15 October 2008

Lessons from My Daughter

When I first learned I was pregnant, I felt simultaneously thrilled and anxious.

"Yay!" There'll be a new little soul in this world. "Yay!" Cute baby clothes. "Yay!" Cute baby toes. "Yay!" Sweet, smooth, baby skin. And that perfect little baby bum.

But the OMGs followed hot my heels.

OMG. How do I raise a responsible, thoughtful, well rounded, intelligent, fun loving, confident little girl? OMG. I'll never be able to take a shower again. OMG. I'll never see the inside of a restaurant again. OMG. Will Rodney and I ever have sex again? OMG. Will there be a day that I DON'T go to Target or Babies 'R Us to get something? OMG. What if Zora is like those kids on Supernanny? OMG.

It never occurred to me that Zora might have a thing or two to teach me. Being a parent meant sacrifice, responsibility, compromise. I didn't anticipate being the pupil.

Don't Be Afraid to Ask for What You Want or Need, Even If It May Inconvenience Others.
Asserting myself is very difficult for me. I'm a people pleaser at heart and hate when I perceive other people may be irritated with me. As a consequence, I say "yes" when I mean "no," I bite my lip when I should open my mouth, and I spend a lot of time feeling resentful rather than delegating tasks and telling folks what I really want and need. My daughter doesn't seem to have this issue.

"No, no" Zora shakes her head vigorously from side to side while I ply her with sweet potato fries. Then she looks over my shoulder, points to the tofu sitting on the counter, and smiles.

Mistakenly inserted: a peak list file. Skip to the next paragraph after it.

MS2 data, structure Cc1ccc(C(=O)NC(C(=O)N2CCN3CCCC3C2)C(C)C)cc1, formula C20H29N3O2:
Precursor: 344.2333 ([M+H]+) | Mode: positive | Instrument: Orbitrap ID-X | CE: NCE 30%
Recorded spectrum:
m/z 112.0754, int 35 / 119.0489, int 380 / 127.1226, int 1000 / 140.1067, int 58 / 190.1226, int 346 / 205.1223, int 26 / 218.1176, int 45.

"Mama! Mama! Mama!" Two little arms stretch upwards. I need attention and love.

Don't Take Yourself So Seriously.
I never considered myself "egotistical," but after reading about the Buddhist concept of ego in Cheri Huber's That Which You Are Seeking Is Causing You To Seek, I realize that I spend a lot of time examining myself and my actions. Did I say the right thing? Am I organized enough? Zora only ate orange food today. Is she going to be malnourished? Is it bad that I'm reading People instead of The New Yorker? Often, I find that I'm not up to snuff.

Not Zora. If Zora makes a mistake, she's still okay with herself. The other day, she tripped over a pair of her shoes and landed on her face. "Oops!" Rodney and I sang out when she realized she was okay. After picking herself up, she turned, grinned at us and said, "Oopy!" We giggled. She giggled. Then she toddled over to us and pretended to fall into our laps. "Ooopy!" she yelled and let out this outrageously deep cackle. "Oopy!" The girl can laugh at herself.

True Grit.
Remember learning calculus or how to drive stick shift or trying to hit a softball? Remember how much you sucked at it? I do. Tears, theatrics, self deprecation, thoughts of quitting. Eventually, I learned how to do all these things, some well and some not so well. In each case discouragement ran high. Even today I find there are times when I'm not willing to challenge myself or try something new because I might be bad at it. Why should I put myself through the misery?

Let me tell you, Zora was spectacularly bad at walking when she first started. She could trip over of piece of lint, her own feet, other people's feet, thin air. Turning a half circle still makes her dizzy enough to pouf! land on her diapered bum. But she kept at it, and now she walks more than she falls and has even started running. I marvel at her determination. New experiences are her life, and rather than fretting about her To Do List, she's eager to meet the next challenge be it learning how to stop, using a spoon, forming words with more than one syllable, or the laws of physics.

She's swamped, but somehow, Zora always finds time in her busy day to offer me what I need be it a kiss, a good laugh or a lesson in self esteem.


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